When you're done watching, read on. I'll wait for you.
Okay, finished watching? Good. Now I have a few things to say. But before I start, I want to share the first thing I wrote down when I first watched this:
I'm still trying to think about how a cooperation-based economy would be fundamentally different than a capitalist economy. I'm not entirely sure I followed where he was going with this talk....Regardless of whether this is what he was in fact thinking, this is where his talk has taken me. The altruistic punisher effect, as he showed it, is quite small. On the large scale, the only thing close to it is a society which bands together via taxes to impose regulations on others. But a HUGE portion of society (I'm talking about you Ron Paul fanatics who visited this blog for the sole reason that this entry came up on google blog search for the "Ron Paul is awesome" quote that I just gave) does not feel that these regulations are a good idea. (Even Ann Coulter has publicly stated that when she listens to Ron Paul speeches, she starts to fall in love with him up until he talks about foreign policy, at which point she says she regains her sanity.) Is it possible that while the altruistic punisher idea works consistently on the small scale, it breaks down at larger scales?
Is he saying that we might be able to create a new form of economy where each of us works together in ways that create wealth for us all as opposed to just ourselves? His mention of the ultimatum game seems to be used as evidence to show that even when we lose out in a capitalistic sense, we may have an innate desire to cooperate in such a way that everyone gains fairly in the end. Is he extrapolating this to say that the new economy will be one where a companies might start doing things that help everyone, even when self interest ceases to be a motivating factor, simply because to not be fair is to invite the wrath of a public which expects cooperation no matter what?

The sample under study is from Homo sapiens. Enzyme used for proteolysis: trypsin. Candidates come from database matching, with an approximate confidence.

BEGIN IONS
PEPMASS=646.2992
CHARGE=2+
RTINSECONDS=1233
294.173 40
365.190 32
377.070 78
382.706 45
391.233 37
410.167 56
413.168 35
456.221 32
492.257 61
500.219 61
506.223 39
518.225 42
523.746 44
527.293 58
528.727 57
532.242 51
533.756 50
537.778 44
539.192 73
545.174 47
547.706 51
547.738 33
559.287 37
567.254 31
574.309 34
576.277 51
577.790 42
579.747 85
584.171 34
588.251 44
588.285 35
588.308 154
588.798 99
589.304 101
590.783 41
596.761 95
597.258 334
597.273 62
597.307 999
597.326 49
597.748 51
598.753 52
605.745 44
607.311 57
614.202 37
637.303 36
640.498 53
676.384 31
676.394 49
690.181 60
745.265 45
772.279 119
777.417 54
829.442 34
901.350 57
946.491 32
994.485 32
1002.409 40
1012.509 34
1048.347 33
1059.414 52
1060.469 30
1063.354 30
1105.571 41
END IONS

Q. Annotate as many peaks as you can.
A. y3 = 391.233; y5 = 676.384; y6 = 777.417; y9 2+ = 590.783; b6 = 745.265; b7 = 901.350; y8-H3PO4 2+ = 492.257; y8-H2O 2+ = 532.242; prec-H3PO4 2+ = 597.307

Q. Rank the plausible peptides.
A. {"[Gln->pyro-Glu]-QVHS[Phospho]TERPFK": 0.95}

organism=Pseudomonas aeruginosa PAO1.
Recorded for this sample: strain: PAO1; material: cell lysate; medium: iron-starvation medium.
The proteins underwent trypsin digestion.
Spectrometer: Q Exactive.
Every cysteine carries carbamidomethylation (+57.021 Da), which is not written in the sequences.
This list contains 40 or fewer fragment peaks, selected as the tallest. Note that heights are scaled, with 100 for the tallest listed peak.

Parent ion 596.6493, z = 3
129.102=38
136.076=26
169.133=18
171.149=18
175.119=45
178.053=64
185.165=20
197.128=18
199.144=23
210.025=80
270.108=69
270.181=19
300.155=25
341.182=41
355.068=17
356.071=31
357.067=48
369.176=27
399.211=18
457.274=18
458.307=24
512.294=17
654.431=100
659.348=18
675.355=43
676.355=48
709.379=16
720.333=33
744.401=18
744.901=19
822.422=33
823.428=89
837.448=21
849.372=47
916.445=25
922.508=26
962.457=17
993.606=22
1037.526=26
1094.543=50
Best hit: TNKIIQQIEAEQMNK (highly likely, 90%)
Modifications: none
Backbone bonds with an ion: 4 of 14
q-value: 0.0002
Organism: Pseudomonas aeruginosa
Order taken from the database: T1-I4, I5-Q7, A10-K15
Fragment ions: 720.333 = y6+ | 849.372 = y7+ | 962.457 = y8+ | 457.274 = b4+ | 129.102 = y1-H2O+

I'm thinking about it, and it certainly makes sense that if the ultimatum game is played with a million dollars, and player A claims $900 000, you'd have to be crazy to turn down the $100k. Yet then he starts to give examples of companies that are starting to go altruistic today. As more and more companies fall into this mold, will it happen that we as a society will come to expect such behavior, and then punish those companies that don't exhibit it? If so, then companies will HAVE to be cooperative, even if it is to their detriment, since if they don't, society will make it even further to their detriment.
... To be honest, I'm still really fuzzy on all this. If you ask me again tomorrow, I may hold an entirely different view. But today, as I write this, the idea seems not only plausible, but also the evidence Howard Rheingold gave seems to actually support the idea that we could be moving in that direction as we speak.
What do you think?